The acts of Ajmal Kasab and other accused in the 26/11 terror siege amounted to “waging war against India” which is punishable by death penalty or life imprisonment, the prosecution argued in a trial court on Wednesday.
“By firing at people indiscriminately in Mumbai, Kasab and other conspirators wanted to destabilise the government and break the political and economic order of the country,” special public prosecutor Ujjwal Nikam said in his arguments that began on Tuesday in the high-security court at the Central Prison here.
Terror acts amount to waging war against the nation because some nations chose to use this as weapon to commit proxy war on others, Mr. Nikam submitted.
He argued that the definition of offence of waging war against the nation under section 121 of IPC includes persons of all nationalities and said this applies to Kasab also who had allegedly indulged in terror acts.
Mr. Nikam said the other two accused Faheem Ansari and Sabauddin Ahmed, who are charged with preparing maps of 26/11 targets, are also liable to be held guilty of “waging war against India”.
He referred to Kasab’s confession in which he had said that the 26/11 attackers were asked by conspirators at a training camp in Pakistan to commit terror acts in Mumbai to “bring pressure on the Indian government to liberate Kashmir”.
The confession, which was later retracted by Kasab, had also mentioned Mumbai was being targeted because it is the financial hub of India.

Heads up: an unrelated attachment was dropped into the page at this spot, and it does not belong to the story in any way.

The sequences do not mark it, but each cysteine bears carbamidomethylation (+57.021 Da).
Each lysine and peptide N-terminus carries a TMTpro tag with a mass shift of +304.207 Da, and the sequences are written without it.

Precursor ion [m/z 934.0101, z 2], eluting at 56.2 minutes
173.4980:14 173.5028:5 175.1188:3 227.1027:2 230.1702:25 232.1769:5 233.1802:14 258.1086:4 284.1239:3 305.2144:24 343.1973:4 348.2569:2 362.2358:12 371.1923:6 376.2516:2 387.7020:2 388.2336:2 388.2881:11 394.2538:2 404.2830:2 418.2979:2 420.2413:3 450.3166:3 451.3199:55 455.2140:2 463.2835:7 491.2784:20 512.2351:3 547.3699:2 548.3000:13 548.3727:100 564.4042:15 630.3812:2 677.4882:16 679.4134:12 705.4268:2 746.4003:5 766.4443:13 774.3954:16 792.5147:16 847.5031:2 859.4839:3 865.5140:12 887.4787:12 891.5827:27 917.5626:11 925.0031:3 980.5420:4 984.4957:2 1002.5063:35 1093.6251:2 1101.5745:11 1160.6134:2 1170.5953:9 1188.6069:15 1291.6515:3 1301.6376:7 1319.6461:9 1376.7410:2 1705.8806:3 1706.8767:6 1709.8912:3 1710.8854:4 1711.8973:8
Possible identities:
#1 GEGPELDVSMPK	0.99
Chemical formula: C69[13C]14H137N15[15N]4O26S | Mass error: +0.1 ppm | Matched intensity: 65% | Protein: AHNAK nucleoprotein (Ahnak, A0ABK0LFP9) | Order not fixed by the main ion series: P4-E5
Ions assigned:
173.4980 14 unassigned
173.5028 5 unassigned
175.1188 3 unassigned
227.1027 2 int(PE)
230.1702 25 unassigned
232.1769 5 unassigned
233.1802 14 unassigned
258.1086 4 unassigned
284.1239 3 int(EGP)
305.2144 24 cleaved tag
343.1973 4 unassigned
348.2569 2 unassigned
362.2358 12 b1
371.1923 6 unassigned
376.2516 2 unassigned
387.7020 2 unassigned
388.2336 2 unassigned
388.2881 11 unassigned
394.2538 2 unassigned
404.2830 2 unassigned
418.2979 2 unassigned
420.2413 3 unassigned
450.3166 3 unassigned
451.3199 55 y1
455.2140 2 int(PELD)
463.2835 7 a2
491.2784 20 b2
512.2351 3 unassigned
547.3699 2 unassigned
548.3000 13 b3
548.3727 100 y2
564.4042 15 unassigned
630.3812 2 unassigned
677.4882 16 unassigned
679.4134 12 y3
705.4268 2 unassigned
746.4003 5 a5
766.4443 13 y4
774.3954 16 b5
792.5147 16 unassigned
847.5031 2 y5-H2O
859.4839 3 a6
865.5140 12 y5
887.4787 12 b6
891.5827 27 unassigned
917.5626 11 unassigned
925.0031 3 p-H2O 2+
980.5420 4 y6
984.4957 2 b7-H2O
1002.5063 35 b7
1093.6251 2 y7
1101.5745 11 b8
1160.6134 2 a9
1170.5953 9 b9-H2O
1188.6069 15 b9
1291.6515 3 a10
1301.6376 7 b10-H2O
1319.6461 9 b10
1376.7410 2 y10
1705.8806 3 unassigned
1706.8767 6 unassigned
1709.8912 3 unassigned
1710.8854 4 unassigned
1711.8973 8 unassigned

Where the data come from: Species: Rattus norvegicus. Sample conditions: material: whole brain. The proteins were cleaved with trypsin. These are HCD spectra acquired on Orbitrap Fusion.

Incidentally, when Mr. Nikam was making his argument, Kasab was caught sleeping in the dock and Judge M.L. Tahilyani had to reprimand him.
Harping on his argument of “waging war against the nation”, Mr. Nikam further said Kasab and others had been instructed by conspirators to kill American, Israeli and British nationals because they felt that people of these countries had committed atrocities against Muslims.
He referred to intercepted telephonic talks between attackers and their Pakistani handlers during terror attacks in which the former were instructed to kill Israeli nationals to “spoil friendly relations between India and Israel”.
In another development, Mr. Nikam said Kasab’s stand at the end of the trial that he had come to India as a Pakistani tourist and was in police custody on the day of 26/11 strike, was “a pack of lies, false defence and an afterthought”.
He wondered why Kasab had not cross-examined the three police officers who had deposed that they had caught him alive at Girgaum Chowpatty on the night of 26/11 when he was trying to escape in a car along with another terrorist.
Kasab could have cross-examined them but he did not. As an afterthought he had taken this defence at a much later stage when the court was recording his statement after closing evidence, the prosecutor said.
Kasab’s claim that he was in police custody on 26/11 was also falsified by his photographs placed as evidence, he said. A cameraman had shot Kasab’s photographs at Chhatrapti Shivaji Terminus and at a foot-over-bridge nearby, he said.